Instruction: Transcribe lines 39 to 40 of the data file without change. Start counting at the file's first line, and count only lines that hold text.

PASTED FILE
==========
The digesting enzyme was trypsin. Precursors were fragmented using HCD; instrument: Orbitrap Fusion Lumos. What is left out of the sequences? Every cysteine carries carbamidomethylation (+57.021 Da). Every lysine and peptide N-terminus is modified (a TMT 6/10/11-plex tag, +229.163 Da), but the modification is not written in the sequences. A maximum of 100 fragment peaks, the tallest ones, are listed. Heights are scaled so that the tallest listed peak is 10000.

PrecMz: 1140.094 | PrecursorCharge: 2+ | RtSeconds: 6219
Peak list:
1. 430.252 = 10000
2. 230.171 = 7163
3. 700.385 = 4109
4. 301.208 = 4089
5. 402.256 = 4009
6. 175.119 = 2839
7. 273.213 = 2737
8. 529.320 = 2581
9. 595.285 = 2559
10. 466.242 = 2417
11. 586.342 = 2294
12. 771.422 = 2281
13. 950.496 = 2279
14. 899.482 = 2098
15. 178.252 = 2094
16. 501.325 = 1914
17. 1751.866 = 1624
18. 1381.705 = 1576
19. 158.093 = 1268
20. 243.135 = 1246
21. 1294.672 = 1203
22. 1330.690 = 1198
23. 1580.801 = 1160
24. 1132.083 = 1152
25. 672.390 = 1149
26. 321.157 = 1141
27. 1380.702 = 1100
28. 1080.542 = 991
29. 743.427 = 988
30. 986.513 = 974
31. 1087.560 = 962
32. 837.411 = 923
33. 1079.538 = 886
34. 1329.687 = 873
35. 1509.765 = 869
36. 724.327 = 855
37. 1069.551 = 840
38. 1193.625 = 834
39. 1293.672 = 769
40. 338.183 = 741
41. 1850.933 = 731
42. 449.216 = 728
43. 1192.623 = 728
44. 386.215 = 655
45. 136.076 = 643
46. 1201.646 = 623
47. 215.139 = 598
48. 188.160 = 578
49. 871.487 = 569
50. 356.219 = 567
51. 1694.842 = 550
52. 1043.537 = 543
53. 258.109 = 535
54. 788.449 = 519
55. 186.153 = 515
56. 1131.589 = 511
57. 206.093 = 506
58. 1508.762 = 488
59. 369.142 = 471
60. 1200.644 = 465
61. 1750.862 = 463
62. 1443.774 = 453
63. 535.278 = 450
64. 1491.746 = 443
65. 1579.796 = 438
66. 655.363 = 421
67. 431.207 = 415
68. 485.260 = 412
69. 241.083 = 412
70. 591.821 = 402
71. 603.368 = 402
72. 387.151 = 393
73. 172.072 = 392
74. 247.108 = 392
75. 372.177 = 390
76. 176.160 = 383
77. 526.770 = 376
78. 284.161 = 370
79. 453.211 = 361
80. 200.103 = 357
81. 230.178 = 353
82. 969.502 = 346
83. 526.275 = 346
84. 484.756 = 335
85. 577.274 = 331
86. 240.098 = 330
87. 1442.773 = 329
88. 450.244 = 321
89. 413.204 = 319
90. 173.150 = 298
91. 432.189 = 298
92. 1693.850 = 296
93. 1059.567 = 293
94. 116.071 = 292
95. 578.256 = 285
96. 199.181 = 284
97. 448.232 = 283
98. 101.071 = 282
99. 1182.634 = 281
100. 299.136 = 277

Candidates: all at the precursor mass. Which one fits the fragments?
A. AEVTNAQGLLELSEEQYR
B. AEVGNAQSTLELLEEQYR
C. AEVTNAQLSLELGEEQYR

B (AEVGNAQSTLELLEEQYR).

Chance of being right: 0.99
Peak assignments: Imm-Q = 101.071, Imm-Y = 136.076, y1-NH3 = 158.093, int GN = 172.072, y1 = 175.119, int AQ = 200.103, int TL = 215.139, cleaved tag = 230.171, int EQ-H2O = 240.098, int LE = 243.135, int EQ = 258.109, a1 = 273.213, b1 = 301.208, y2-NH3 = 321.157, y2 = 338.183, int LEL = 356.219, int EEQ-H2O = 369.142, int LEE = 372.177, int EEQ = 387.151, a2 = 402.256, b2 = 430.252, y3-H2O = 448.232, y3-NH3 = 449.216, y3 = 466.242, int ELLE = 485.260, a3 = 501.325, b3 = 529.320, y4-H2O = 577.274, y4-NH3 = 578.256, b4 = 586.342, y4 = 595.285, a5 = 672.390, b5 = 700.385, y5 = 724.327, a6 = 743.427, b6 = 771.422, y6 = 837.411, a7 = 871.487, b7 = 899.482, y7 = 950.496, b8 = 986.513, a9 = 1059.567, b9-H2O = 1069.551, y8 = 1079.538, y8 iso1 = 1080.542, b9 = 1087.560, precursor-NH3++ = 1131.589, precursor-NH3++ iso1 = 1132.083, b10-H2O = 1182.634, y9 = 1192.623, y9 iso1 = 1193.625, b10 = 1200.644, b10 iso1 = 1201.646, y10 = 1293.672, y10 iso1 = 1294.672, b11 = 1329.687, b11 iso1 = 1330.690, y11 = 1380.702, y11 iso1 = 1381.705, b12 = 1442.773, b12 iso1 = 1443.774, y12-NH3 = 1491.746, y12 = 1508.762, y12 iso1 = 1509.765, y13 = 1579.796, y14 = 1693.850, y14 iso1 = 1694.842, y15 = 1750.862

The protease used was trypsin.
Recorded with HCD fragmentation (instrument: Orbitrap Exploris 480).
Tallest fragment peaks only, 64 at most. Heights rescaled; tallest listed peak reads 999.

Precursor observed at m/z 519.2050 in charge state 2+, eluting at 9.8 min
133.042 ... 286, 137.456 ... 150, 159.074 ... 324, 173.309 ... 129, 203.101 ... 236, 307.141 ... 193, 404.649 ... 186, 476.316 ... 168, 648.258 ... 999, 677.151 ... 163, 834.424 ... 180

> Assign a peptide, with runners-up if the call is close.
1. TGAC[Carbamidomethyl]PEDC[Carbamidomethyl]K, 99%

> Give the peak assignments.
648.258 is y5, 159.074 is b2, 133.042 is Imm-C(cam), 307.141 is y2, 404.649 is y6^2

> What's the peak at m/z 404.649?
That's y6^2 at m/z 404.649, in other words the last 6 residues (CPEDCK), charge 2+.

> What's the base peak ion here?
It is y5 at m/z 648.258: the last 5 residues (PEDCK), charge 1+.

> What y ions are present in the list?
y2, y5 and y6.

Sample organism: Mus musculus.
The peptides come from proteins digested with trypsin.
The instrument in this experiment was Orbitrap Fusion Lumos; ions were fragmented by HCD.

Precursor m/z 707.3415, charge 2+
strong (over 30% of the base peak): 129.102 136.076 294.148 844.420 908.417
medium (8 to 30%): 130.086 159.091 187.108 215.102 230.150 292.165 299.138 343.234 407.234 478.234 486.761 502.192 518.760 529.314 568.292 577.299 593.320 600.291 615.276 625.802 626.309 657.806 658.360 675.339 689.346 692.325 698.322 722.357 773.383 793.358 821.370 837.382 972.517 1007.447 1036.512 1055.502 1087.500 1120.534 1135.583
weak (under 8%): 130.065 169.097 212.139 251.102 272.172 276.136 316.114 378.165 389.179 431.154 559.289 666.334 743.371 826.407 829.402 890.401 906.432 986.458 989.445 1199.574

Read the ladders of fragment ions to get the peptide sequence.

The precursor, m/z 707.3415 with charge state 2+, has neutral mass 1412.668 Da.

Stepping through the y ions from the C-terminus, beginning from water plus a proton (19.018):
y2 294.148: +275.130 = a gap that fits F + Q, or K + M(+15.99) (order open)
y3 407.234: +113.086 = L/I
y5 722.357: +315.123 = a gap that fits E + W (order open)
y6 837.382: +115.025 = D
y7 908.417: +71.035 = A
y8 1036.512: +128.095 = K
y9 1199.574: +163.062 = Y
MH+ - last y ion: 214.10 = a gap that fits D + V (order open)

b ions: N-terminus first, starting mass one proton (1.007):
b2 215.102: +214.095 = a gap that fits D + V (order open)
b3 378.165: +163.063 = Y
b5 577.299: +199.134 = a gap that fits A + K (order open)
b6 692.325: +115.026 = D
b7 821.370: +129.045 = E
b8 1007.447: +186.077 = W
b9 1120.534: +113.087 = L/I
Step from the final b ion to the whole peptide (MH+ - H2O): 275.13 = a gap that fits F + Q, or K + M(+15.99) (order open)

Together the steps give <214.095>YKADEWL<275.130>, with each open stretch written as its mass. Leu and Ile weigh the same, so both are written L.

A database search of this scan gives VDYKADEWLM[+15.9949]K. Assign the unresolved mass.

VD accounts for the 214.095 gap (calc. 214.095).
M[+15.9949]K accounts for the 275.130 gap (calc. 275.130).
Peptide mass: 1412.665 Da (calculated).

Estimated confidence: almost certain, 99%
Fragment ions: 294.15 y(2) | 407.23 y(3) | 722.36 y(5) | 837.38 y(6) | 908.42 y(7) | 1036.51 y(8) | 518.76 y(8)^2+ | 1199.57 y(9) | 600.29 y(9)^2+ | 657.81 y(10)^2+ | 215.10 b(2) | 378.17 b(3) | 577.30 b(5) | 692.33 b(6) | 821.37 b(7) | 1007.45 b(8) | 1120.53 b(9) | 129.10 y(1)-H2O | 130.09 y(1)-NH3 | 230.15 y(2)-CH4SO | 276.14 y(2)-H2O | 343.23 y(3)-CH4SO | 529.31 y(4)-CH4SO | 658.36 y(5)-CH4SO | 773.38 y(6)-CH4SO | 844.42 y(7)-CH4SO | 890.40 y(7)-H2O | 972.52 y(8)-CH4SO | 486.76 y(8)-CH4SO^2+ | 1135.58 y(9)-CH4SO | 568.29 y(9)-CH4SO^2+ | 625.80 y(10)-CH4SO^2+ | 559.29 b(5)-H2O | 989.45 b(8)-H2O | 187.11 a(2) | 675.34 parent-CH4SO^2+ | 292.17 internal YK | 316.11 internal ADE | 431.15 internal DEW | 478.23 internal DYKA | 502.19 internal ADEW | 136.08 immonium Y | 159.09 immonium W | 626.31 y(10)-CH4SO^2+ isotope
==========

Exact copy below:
36. 724.327 = 855
37. 1069.551 = 840